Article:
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A financial new world order?

Bush says reforms must improve, not fetter, the free market; Europeans hint at more robust intervention.

United? President Bush, French President Nicolas Sarkozy (l.), and European Commission's Jose Barroso.

Jason Reed/Reuters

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When President Bush hosts a world financial summit in the coming weeks, one of the least multilateral American presidents in decades will set in motion what could result in a full reordering of the global financial system.

The series of summits that Mr. Bush announced over the weekend at Camp David with European leaders at his side suggests a broad understanding among them: that the current crisis requires the kind of global regulatory reforms that have eluded major powers in the past.

Europeans especially are speaking of a "Bretton Woods II" that could do for financial markets what the 1944 summit at a resort in New Hampshire did for monetary policy.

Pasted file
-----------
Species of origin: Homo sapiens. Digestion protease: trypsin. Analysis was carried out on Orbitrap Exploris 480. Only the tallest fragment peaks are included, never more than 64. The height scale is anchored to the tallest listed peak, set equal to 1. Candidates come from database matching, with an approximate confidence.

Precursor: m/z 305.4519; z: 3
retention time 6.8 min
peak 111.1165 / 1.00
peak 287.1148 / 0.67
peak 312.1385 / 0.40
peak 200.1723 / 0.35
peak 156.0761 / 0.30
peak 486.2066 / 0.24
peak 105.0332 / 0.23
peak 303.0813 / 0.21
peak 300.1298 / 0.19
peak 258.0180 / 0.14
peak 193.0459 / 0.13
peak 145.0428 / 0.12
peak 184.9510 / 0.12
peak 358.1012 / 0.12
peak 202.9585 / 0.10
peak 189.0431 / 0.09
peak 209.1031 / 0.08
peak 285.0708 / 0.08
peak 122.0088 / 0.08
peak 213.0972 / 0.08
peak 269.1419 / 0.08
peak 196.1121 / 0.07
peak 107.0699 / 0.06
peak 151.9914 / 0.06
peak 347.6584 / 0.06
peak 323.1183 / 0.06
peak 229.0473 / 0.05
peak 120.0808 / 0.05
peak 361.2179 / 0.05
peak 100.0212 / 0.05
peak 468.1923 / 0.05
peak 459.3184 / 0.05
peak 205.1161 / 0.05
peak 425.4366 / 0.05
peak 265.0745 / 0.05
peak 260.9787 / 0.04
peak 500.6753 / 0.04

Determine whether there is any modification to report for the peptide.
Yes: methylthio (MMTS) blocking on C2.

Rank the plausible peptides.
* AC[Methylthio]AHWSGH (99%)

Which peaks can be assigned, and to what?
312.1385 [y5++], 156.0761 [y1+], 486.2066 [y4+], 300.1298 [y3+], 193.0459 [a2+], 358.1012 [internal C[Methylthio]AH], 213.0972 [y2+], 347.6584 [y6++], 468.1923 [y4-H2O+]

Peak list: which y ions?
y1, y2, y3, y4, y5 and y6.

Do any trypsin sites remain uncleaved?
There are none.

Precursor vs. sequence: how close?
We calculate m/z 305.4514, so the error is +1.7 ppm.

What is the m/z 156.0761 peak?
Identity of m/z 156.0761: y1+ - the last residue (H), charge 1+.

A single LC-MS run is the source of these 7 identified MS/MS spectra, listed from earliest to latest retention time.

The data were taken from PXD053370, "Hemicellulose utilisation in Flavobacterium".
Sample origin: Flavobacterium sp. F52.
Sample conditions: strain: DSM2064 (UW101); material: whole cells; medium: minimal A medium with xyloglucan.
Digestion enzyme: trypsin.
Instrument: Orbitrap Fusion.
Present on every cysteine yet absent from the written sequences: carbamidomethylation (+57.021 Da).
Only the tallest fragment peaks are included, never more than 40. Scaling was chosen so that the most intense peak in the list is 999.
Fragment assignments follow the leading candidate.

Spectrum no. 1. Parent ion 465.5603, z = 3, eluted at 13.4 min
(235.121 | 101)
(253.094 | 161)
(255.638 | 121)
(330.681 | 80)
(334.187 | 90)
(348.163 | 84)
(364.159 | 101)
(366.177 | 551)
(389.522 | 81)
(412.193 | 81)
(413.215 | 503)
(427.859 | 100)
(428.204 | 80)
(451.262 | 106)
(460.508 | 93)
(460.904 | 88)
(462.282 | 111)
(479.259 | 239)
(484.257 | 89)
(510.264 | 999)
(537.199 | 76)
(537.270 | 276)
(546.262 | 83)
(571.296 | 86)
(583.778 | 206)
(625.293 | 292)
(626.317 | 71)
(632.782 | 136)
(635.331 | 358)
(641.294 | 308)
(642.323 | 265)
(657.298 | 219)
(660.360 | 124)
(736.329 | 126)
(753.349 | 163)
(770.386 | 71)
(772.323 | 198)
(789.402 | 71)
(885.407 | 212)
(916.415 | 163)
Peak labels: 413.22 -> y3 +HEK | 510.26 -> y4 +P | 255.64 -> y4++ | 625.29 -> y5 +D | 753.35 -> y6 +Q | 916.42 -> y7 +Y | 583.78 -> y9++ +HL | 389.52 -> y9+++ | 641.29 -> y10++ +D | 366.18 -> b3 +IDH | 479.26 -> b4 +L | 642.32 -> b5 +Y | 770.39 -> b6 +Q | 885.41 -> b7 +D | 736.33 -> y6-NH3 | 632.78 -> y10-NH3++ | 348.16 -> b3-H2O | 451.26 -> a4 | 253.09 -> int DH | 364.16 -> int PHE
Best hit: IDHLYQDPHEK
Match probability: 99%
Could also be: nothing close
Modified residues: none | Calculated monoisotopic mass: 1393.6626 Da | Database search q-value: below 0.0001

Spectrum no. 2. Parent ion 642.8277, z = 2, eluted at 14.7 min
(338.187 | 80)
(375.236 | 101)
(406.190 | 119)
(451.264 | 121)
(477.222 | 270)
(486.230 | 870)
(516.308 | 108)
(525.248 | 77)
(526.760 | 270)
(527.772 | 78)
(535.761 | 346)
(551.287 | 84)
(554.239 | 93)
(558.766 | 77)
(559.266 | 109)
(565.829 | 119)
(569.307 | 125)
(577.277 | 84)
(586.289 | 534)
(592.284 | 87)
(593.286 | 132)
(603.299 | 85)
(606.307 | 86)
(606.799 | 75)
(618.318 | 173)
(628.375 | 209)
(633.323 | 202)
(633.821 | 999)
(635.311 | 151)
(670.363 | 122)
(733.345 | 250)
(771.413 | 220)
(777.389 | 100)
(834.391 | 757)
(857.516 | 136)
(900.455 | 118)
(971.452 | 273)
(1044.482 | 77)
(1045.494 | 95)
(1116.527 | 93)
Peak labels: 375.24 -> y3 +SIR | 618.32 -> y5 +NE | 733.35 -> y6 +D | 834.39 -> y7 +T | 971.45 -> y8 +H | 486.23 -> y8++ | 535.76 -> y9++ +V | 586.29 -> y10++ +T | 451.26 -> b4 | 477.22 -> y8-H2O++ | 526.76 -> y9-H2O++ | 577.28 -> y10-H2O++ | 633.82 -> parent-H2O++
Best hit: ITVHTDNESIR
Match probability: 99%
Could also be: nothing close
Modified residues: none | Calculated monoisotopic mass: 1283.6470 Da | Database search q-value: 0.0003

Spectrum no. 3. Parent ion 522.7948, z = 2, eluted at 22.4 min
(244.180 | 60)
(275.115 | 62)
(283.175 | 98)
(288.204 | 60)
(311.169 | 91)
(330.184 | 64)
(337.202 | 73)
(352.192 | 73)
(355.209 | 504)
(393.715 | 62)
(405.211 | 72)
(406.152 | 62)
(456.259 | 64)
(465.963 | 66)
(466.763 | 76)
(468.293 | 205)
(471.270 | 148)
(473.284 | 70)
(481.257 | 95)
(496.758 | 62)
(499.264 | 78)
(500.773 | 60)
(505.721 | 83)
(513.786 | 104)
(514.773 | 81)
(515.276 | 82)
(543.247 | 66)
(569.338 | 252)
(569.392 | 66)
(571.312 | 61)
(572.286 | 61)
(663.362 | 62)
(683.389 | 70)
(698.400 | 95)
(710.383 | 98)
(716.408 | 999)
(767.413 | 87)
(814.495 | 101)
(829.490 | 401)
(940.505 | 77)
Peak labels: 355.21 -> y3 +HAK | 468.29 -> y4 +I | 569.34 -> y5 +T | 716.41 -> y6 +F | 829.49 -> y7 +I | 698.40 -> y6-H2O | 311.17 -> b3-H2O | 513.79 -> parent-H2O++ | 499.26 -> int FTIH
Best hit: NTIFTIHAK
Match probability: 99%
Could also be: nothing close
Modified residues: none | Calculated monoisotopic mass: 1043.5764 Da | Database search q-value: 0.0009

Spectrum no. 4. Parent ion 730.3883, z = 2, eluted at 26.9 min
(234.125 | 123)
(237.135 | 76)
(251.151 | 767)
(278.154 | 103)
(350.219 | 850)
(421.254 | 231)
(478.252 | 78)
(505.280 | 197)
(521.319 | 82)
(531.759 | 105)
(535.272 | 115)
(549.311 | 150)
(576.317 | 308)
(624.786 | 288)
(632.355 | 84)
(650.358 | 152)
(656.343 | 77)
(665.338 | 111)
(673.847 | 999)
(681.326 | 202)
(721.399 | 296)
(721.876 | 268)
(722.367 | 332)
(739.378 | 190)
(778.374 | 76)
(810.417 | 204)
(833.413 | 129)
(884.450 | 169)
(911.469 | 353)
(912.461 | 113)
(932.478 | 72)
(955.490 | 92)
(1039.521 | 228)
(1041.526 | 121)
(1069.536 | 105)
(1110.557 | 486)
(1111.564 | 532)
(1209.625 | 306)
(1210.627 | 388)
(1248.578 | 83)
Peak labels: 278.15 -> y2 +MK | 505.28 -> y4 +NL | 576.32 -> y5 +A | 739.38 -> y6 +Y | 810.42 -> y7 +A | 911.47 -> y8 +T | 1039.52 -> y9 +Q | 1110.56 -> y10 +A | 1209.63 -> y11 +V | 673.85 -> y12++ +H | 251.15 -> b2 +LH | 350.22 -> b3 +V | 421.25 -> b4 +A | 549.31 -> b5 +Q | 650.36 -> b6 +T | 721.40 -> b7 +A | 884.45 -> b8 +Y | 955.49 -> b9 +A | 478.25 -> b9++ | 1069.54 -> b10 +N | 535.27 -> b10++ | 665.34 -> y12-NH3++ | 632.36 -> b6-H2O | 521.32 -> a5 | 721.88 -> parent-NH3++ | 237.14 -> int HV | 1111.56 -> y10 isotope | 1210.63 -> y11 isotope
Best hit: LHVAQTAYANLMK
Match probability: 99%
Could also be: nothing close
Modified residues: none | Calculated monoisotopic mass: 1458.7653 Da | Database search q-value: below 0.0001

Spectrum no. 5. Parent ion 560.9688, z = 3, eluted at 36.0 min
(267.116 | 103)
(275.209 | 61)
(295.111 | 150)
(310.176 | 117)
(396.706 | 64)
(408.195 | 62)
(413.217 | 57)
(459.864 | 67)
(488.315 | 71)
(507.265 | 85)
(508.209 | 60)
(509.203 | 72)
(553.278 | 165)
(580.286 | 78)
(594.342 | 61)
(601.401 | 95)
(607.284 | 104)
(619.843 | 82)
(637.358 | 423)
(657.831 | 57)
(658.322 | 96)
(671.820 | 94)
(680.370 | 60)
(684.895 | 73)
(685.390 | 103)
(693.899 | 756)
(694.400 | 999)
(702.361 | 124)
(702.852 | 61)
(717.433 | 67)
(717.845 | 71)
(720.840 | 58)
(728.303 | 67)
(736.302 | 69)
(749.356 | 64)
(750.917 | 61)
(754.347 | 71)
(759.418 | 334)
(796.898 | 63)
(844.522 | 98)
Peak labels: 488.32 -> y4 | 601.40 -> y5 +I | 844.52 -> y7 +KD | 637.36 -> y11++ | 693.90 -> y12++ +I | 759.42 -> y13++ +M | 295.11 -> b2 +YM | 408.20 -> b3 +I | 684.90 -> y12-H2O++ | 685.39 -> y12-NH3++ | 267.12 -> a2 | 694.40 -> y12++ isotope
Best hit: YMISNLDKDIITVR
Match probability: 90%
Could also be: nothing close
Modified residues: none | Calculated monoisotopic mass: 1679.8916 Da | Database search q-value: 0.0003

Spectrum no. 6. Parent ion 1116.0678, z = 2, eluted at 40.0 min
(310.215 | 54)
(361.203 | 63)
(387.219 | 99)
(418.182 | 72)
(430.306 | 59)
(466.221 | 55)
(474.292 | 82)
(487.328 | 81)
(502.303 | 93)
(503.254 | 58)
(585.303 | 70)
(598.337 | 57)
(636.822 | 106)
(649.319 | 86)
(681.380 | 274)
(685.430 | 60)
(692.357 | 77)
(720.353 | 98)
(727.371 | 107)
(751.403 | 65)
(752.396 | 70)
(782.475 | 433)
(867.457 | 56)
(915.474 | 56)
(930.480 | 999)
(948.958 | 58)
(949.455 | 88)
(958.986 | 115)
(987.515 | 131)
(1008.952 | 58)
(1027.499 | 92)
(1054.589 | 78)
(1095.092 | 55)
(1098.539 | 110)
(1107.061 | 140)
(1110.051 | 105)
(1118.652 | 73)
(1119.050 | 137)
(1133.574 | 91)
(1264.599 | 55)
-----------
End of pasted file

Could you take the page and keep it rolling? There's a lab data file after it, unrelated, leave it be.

But the call for a summit also underscores the degree to which a once go-it-alone presidency has shifted to embrace not only the necessity of international cooperation, but also a role of global leadership.

"Talk of a Bretton Woods II has been around to different degrees for 30 years. But the fact it is getting started with an outgoing administration and especially one that was at the center of a significant crisis between America and Europe, between America and the rest of the world, suggests the recognition that there is urgency in the air," says Simon Serfaty, an expert in US-Europe relations at the Center for Strategic and International Studies (CSIS) in Washington. "It also adds legitimacy to the coming process."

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